So I figured, if you wince saying the protagonist’s name, that can’t be good, because girl, you are gonna have to say that name a lot. So I chose Severin because it, too, is a traditionally masculine name, and it shares a root with severe. Plus, I can say it without wincing.
With its complex narrative style, do you think Radiance could become a film? If so, who would you like to play Severin?
I do! I think an enterprising screenwriter would have to pare it down to a more core concept (or else make it a television series) but I think the story of a filmmaker disappearing on a Venus infested with giant whale-aliens would make a lovely movie, with the silent film aesthetic but without the silence. It’s a book about movies, after all. Half the novel is scripts!
I think Jessica Brown Findlay or Tuppence Middleton would make a fantastic Severin. If they’re busy, there’s an Australian actress named Becky Lou Church who would be utterly perfect. Maybe Chiwetel Ejiofor or Adewale Akinnuoye-Agbaje for Erasmo, Carey Mulligan for young Mary Pellam, Emma Thompson for older Mary, Colin Firth or Bill Nighy for Percival? I think Iwan Rheon would be a great Anchises. I CAN DO THIS ALL DAY.
Is an author a director, an actor, a screenwriter, or a bit of all three?
All of the above! Plus lighting designer, special effects supervisor, set builder, cinematographer, all the actors, film editor, craft services, stuntman, and probably best boy since hardly anyone knows what that is. (It’s like a manager for the lighting or grip department.)
All of the planets in the solar system you’ve created are utterly unique and beautiful. What inspired them?
Well, the watery Venus came straight from Zelazny, most directly The Doors of His Face, the Lamps of His Mouth. But a lot of authors in the pulp era fancied Venus a waterworld, and it was wanting to recreate that pulp idea with a 2015 literary sensibility that fueled Venus.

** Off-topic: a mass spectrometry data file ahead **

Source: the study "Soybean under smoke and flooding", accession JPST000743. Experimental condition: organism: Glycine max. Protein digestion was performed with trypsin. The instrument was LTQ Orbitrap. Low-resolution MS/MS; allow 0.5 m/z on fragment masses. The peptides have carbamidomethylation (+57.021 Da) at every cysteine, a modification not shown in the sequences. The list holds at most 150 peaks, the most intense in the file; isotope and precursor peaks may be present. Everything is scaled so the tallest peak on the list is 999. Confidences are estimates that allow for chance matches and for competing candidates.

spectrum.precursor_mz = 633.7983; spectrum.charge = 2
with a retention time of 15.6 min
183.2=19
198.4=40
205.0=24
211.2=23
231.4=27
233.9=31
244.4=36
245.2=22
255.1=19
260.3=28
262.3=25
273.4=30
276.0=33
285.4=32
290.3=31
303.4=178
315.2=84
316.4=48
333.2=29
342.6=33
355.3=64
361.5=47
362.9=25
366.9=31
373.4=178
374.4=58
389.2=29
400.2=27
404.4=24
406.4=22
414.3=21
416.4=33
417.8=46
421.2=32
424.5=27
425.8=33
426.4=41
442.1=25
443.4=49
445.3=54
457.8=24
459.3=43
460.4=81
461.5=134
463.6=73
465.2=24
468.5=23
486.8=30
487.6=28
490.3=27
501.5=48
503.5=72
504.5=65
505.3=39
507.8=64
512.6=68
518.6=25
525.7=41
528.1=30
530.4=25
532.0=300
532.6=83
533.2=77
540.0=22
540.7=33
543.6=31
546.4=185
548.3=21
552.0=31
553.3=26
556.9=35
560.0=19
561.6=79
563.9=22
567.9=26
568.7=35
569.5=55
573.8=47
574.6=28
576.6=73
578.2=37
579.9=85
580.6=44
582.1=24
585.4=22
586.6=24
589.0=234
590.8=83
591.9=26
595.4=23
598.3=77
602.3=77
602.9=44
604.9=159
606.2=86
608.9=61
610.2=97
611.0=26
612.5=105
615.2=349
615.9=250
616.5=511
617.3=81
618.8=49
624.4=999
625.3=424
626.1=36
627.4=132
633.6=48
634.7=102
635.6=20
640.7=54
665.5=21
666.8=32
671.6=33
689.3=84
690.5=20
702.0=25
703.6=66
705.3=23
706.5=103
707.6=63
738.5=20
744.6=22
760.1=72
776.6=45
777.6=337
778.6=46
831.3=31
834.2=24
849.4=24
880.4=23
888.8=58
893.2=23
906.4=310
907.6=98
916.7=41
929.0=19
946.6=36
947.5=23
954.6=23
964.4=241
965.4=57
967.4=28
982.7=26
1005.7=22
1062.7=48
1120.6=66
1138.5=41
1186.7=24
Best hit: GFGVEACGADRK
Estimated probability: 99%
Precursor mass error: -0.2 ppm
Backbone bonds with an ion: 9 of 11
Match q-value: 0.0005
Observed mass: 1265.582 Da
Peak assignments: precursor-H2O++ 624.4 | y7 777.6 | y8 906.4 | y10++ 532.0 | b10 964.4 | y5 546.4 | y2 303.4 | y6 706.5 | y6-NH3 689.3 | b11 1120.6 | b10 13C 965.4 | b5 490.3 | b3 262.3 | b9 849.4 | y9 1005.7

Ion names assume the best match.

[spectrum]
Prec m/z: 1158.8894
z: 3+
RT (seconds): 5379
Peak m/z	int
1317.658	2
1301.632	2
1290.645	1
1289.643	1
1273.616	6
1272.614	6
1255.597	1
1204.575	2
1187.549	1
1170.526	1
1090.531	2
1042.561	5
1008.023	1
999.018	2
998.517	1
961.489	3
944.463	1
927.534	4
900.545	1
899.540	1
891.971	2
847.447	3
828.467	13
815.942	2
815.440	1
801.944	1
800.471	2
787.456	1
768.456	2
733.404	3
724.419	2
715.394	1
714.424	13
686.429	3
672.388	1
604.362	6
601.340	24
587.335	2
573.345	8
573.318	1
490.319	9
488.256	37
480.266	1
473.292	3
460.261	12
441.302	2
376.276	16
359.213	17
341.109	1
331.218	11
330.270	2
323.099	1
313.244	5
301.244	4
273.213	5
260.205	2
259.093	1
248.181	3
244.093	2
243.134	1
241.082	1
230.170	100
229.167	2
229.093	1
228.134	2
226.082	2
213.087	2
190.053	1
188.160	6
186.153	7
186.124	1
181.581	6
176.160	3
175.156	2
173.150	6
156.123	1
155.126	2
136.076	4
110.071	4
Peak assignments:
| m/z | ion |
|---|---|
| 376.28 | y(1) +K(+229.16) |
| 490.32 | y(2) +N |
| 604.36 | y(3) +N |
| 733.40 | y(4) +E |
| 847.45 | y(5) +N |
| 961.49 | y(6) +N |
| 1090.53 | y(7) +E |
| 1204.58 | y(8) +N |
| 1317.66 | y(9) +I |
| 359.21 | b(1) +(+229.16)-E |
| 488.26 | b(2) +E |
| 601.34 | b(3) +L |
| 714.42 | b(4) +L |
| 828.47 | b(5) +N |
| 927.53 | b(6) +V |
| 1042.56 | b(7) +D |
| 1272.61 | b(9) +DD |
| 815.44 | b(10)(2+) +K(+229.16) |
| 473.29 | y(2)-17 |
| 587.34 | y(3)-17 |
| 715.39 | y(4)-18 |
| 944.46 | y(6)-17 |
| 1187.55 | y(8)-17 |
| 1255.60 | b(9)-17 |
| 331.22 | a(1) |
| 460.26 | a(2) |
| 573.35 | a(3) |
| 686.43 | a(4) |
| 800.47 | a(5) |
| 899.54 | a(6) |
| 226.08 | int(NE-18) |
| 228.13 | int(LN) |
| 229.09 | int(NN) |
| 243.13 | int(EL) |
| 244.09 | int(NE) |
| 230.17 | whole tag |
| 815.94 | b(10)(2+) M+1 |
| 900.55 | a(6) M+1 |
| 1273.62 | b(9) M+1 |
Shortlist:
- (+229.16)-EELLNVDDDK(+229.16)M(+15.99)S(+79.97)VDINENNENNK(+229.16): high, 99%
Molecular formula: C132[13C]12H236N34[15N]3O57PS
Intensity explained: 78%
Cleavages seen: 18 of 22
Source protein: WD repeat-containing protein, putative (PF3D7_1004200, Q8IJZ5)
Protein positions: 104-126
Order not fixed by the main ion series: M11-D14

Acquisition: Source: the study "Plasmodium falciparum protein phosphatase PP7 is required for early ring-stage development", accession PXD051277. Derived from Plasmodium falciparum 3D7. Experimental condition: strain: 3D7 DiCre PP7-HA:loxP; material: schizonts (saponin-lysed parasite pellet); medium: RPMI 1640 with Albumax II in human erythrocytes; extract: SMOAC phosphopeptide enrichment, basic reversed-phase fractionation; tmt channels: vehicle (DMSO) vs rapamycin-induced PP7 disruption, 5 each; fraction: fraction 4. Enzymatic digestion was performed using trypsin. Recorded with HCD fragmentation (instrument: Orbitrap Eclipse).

The others, in a strange way, came from genre. I thought about what genres the different planets made me think of: Mars, obviously a Western. With all that dust, it would be a perfect place for ranches and cowboys and boom-bust towns. Pluto is clearly a hothouse gothic world. Uranus felt so noir in my head—the cold, the distance, the dark, neon lights reflecting in the ice. Neptune is associated with water, of course, but I loved the idea of massive cities moving like ships over the oceans. Jupiter’s gravity seemed a perfect match for a kind of Grand Central Station, so I left it a gas giant, unlike the others, where I wanted people to be able to plant their feet. (For all the fantastic unreal elements, there is actually quite a bit of carefully thought-through science in Radiance, I promise!)
And the Moon has been the great spotlight in the sky for millions of years. Where else would you put the movies?
ABOUT THE AUTHOR
Chris Urie is a writer and editor from Ocean City, NJ. He has written and published everything from city food guide articles to critical essays on video game level design. He currently lives in Philadelphia with an ever expanding collection of books and a small black rabbit that has an attitude problem.